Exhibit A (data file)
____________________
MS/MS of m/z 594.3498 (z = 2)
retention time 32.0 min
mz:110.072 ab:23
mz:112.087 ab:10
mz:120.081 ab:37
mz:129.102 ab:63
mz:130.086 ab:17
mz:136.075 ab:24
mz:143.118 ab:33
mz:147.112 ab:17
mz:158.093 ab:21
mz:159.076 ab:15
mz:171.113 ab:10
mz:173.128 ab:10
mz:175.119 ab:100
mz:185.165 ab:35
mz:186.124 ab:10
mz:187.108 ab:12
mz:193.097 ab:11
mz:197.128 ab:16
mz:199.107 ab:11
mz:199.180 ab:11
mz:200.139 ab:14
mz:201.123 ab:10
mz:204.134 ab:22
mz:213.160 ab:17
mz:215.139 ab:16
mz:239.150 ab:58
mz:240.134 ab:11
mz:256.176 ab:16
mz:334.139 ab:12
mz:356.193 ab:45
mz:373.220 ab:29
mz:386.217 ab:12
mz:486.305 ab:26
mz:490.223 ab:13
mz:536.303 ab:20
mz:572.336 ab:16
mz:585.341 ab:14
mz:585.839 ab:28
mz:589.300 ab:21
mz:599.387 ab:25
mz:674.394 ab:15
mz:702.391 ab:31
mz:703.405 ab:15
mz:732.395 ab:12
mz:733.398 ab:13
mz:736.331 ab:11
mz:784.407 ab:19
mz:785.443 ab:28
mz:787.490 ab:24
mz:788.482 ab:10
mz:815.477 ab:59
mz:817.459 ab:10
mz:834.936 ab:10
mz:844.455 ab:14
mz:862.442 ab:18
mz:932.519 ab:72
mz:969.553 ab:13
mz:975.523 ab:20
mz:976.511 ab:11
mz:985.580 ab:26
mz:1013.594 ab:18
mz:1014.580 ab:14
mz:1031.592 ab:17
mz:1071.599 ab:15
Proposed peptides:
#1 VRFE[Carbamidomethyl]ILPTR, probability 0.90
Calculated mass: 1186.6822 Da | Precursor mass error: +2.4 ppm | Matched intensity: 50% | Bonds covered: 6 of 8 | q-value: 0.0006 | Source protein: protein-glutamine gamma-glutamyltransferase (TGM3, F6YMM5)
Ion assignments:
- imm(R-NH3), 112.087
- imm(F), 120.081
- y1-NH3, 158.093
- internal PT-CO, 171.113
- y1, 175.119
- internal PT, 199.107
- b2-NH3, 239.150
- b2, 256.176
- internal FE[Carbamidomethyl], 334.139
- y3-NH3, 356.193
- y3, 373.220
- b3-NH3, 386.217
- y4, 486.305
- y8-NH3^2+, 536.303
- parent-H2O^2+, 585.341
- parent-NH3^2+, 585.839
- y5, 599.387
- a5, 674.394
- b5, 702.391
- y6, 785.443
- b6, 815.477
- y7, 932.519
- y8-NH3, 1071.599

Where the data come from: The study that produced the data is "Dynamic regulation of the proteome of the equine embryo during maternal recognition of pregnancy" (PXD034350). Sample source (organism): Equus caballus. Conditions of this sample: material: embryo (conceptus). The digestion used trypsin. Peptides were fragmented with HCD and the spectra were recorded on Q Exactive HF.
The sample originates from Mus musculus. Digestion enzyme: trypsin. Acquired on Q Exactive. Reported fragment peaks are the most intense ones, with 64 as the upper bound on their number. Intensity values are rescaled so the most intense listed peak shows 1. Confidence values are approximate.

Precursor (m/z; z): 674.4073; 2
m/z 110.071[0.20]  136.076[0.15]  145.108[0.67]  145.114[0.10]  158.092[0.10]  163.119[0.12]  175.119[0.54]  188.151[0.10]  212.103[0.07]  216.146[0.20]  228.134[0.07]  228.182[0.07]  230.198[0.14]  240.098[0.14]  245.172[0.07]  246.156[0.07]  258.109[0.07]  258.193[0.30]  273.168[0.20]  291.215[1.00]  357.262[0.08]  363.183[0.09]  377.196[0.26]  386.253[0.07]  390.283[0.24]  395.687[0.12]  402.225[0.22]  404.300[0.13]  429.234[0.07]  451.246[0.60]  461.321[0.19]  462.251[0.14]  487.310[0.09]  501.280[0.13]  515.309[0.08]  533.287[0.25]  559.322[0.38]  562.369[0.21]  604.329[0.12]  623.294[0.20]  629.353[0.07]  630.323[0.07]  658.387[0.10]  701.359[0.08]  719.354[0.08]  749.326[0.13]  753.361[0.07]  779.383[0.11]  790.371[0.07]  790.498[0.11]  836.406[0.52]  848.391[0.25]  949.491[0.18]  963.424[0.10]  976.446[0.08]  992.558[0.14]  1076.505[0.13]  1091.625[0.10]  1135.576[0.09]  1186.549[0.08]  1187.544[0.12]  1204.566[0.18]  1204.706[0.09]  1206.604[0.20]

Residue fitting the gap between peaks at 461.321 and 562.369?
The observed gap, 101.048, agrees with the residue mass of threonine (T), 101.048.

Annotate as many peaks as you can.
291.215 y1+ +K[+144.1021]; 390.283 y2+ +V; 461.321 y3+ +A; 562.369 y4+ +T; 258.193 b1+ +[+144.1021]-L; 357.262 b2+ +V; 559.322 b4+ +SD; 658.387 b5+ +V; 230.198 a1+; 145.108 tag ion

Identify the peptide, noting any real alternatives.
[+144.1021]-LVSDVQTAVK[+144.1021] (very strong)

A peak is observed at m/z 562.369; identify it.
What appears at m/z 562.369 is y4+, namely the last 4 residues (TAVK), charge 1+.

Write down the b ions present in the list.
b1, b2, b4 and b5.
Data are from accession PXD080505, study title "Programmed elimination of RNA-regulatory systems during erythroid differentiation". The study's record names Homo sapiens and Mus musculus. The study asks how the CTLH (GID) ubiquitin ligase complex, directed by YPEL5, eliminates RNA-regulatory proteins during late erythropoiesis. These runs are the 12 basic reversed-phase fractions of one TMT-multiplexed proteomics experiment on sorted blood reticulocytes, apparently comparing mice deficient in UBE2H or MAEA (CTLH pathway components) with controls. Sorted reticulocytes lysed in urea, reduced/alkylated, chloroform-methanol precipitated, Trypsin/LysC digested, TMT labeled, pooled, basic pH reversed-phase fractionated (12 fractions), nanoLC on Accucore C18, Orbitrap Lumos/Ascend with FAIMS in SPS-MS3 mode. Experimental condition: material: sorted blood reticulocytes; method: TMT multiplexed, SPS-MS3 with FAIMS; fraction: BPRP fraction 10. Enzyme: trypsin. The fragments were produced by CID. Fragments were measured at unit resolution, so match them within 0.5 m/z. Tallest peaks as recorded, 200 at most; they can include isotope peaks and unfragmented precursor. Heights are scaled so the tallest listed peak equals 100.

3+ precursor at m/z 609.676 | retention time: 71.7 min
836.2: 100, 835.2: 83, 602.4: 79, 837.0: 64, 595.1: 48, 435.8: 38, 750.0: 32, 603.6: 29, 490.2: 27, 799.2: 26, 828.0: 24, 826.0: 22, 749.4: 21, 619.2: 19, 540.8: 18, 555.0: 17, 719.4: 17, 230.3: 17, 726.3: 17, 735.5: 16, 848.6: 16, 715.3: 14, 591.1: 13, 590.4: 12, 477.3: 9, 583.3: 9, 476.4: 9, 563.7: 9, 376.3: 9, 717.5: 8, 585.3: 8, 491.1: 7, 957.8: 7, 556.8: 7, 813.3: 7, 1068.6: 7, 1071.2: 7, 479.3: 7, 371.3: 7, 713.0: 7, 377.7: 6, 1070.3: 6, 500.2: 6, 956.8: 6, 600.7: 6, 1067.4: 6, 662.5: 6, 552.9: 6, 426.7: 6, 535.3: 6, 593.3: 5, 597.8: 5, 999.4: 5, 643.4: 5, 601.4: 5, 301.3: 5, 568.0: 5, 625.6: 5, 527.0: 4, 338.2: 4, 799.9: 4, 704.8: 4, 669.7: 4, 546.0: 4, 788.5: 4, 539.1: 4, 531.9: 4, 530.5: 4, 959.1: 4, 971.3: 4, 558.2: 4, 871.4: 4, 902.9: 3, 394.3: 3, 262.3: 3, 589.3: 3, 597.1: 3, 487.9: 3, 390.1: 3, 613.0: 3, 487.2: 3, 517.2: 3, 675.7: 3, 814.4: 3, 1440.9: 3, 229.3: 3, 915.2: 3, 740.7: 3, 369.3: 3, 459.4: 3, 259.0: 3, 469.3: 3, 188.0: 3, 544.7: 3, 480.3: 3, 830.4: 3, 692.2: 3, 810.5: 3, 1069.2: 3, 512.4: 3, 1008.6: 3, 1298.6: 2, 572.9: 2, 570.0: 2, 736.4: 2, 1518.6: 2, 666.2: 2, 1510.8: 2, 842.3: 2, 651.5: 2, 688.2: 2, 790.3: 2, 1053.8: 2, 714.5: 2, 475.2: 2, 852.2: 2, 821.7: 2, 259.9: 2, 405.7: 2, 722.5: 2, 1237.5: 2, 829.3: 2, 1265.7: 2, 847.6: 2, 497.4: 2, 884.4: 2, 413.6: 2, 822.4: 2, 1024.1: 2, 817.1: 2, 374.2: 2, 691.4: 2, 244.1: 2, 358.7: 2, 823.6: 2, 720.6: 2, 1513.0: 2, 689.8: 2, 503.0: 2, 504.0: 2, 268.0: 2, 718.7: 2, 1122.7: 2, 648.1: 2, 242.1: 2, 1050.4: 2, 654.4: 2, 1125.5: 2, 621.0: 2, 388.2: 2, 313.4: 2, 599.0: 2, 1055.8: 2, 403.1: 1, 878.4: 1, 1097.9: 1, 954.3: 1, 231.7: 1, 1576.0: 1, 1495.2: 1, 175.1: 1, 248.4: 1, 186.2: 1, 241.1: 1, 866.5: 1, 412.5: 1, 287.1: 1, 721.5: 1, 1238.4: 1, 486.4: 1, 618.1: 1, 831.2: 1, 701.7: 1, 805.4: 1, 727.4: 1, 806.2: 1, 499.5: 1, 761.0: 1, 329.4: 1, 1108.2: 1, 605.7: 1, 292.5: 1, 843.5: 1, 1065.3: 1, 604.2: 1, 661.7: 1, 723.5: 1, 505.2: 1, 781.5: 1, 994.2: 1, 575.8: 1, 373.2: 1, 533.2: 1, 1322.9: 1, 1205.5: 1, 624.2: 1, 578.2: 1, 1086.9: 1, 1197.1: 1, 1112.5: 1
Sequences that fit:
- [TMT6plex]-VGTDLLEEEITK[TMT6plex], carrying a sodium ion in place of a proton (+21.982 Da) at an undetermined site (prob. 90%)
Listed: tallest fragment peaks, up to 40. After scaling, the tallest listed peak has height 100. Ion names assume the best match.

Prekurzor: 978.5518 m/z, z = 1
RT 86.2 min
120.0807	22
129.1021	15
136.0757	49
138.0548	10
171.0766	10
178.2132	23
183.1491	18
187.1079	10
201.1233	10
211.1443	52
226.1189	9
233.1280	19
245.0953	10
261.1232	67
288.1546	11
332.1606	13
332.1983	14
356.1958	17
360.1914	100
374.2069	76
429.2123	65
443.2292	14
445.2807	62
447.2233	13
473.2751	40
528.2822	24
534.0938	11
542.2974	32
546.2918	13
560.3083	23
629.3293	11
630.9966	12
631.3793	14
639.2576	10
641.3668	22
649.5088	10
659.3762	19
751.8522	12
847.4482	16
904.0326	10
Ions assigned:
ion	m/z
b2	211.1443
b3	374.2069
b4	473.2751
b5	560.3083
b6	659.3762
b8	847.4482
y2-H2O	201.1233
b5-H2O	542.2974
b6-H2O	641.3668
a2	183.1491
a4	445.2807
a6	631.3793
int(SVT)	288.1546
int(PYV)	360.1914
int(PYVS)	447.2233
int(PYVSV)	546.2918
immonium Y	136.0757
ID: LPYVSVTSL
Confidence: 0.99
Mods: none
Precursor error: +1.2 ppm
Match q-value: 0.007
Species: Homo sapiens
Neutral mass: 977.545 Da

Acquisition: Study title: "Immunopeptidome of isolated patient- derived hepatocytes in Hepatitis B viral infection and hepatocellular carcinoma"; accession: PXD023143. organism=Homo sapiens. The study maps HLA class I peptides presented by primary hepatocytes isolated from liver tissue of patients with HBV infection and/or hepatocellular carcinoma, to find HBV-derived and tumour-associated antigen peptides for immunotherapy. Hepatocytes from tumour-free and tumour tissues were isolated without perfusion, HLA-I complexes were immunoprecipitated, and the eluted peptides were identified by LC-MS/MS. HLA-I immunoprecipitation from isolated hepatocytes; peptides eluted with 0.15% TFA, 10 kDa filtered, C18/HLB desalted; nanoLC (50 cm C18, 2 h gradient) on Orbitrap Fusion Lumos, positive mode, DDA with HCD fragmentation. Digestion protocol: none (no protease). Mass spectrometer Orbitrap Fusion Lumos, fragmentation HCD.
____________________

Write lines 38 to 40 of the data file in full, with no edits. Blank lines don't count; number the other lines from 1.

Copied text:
mz:572.336 ab:16
mz:585.341 ab:14
mz:585.839 ab:28